John Ray Grisham was born on February 8, 1955, in Jonesboro, Arkansas, the second of five children in a working-class Southern Baptist family. His father was a construction worker and cotton farmer. The family settled in Southaven, Mississippi, where John played quarterback on the Southaven High School football team.
Grisham received a Bachelor of Science degree in accounting from Mississippi State University in 1977. He had tried out for the baseball team at Delta State University but the coach dismissed Grisham for failing to hit curve balls. Grisham then went to law school at the University of Mississippi, receiving his Juris Doctor degree in 1981. He became interested in criminal law and general civil litigation. After graduation, he began his own general law practice in Southaven. He spent much of his time in court, thus laying the groundwork for his legal thrillers.
Elected in 1983, Grisham was a Democratic member of the Mississippi House of Representatives until 1990, all the while continuing his legal practice. In the 2008 presidential race, Grisham publicly supported Hillary Clinton and donated over $100,000 for Democratic campaigns. He gave over $5 million for Hurricane Katrina relief.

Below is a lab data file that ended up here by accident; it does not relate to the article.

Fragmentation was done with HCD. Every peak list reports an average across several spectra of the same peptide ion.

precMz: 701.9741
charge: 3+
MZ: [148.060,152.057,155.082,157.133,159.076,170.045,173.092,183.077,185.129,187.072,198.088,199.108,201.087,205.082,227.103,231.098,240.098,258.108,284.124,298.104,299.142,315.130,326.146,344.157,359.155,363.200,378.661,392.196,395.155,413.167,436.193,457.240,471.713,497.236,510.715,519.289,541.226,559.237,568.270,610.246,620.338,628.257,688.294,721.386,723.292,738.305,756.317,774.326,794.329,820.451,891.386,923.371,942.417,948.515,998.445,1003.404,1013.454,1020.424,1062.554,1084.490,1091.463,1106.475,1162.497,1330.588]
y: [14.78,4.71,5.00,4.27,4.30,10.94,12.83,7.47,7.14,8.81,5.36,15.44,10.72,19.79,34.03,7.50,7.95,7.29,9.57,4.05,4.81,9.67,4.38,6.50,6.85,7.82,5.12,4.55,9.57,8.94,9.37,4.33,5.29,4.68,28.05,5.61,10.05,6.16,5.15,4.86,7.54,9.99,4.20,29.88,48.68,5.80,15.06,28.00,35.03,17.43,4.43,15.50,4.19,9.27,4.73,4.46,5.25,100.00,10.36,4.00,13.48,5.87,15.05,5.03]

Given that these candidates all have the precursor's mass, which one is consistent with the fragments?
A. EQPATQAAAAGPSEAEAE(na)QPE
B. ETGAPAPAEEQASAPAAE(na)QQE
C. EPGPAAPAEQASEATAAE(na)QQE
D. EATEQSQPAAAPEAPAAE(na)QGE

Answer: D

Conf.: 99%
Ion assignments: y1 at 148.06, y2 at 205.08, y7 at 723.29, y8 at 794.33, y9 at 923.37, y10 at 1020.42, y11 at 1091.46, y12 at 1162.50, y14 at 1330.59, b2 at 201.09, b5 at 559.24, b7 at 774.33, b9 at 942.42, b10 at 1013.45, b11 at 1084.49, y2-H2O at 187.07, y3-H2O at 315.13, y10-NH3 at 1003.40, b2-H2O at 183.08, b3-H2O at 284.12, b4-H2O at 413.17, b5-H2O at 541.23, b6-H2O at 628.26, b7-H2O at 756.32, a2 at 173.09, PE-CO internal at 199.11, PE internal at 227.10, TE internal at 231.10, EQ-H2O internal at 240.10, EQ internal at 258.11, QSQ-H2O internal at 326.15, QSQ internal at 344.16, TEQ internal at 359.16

Grisham’s first novel, A Time to Kill (1989) was inspired by the rape case which he heard testimony about in Hernando, Mississippi in 1984. The Firm (1991), tells the story of a young attorney drawn to a seemingly perfect law firm. It became a best-selling novel. After that, he wrote a novel a year, almost all of which became best-sellers. Publishers Weekly declared Grisham “the bestselling novelist of the 90s,” selling a total of 60,742,289 copies. The Pelican Brief (1992) sold 11,232,480 copies in the United States.
With A Painted House (2001) about the rural south, Grisham began to explore topics other than crime. He continues on the Board of Directors for the Innocence Project, dedicated to using DNA testing to help the innocent after they have been wrongly convicted. His nonfiction book, The Innocent Man: Murder and Injustice in a Small Town (2006) describes the wrongful convictions of two men for the murder of a cocktail waitress.
Grisham’s love of sports is in his work; football, in Bleachers (2003) and Playing for Pizza (2007), and baseball, in A Painted House (2001). He supports Little League Baseball and wrote and produced the baseball movie Mickey (on DVD, 2004). Other crime novels include The Rainmaker (1995), The Runaway Jury (1996), The Street Lawyer (1998), The Brethren (2000), The King of Torts (2003), The Broker (2005), The Associate (2009), Theodore Boone: Kid Lawyer (2010). Other nonlegal fiction includes Skipping Christmas (2001), and Ford County (2009).
Grisham is proud of the literary tradition of the south and has endowed scholarships and writers’ residencies at the University of Mississippi. He helped fund the Oxford American, a magazine devoted to literary writing. Thirteen of his novels have been made into films. He is married to Renée Jones and has two children.